Figure above reveals that the aggregate impact of FDI on employment is not uniform. One of the major reasons for this is that the inflow has been majorly in brownfield projects (mainly start-ups) which failed to maintain job generation in a steady manner. Apart from that, another reason is that in India, the income inequality has been pretty high for which the aggregate impact has not been positive throughout (Someshu, 2010). This mixed trend has been validated in the literature by a panel data analysis of the impact of FDI on employment in India (Rizvi & Nishat, 2009). Using a pooled estimation of Seemingly Unrelated Regression (SUR), they found that FDI did not impact employment generation in a significant way for the period 1985 to 2008. Employment to population average is reported to be below the OECD (Organisation for Economic Co-operation and Development) average during the last decade (OECD, n.d.). According to the data, there is lesser effect of FDI towards creation of employment as compared to other BRCIS countries Brazil, Russia, China and South Africa.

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Impact on the primary sector

India has always been an agrarian economy and the three sectors that are dominantly present in India are primary sector, secondary sector and tertiary sector. The primary sector is basically the agricultural sector, the secondary sector is the industrial sector and the tertiary sector is the service sector.

The involvement of primary sector in output generation in India has been the highest and not much has been done to transform the agricultural sector via FDI.  There has been no significant impact of FDI on the sector (Mehra, 2013, p. 36).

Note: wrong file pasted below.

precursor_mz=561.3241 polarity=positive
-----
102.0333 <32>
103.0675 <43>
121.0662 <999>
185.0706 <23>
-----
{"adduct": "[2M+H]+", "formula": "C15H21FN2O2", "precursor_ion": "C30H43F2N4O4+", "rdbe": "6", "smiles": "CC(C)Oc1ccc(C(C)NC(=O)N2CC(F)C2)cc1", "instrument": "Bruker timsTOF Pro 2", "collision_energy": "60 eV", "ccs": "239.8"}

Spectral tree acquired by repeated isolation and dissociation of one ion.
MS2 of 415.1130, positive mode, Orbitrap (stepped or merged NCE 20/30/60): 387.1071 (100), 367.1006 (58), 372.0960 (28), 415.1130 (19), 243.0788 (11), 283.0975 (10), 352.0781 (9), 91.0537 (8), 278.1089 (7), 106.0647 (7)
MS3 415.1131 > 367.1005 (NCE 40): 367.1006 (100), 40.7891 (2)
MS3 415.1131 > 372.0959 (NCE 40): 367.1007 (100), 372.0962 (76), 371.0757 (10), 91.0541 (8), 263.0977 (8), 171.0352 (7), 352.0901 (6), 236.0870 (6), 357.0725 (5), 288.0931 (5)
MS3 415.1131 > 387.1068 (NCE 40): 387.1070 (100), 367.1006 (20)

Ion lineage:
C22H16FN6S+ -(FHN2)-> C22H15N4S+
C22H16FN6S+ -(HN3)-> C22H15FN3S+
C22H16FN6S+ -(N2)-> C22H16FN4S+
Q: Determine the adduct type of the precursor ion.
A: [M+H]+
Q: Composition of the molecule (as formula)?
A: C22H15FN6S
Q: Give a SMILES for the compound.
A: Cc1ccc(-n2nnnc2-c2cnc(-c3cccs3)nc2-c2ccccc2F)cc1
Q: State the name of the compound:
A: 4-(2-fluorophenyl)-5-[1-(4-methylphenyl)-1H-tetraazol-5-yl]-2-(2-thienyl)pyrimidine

Impact on the secondary sector

There is a significant positive correlation between FDI inflows and growth and development of the secondary and tertiary sectors (Mehra, 2013, p. 36). The secondary or the industrial sector received a massive thrust from FDI. The employment generation has been also brisk. In the first decade of trade liberalization i.e. from 1991 to 1999, the industries that received maximum FDI inflows in secondary sector were automobile, air and sea transport, railways and ports. The automobile industry by far has received the maximum boost from FDI giving employment to approximately 25 million people directly and indirectly in the year 2016 rising from only 1.8 million people in the year 1991 (Samal & Raju, 2016). The transportation industry includes air & sea transport, passenger car, ports and allied industries. As a whole, it received an aggregate of 9% of total FDI between 1991 and 1999. Following the transportation industry, the industry that received 8% of the aggregate FDI inflow is electric equipments. It includes materials like computer software and hardware, electrical equipments and associated products (Sutradhar, 2014, pp. 8-9).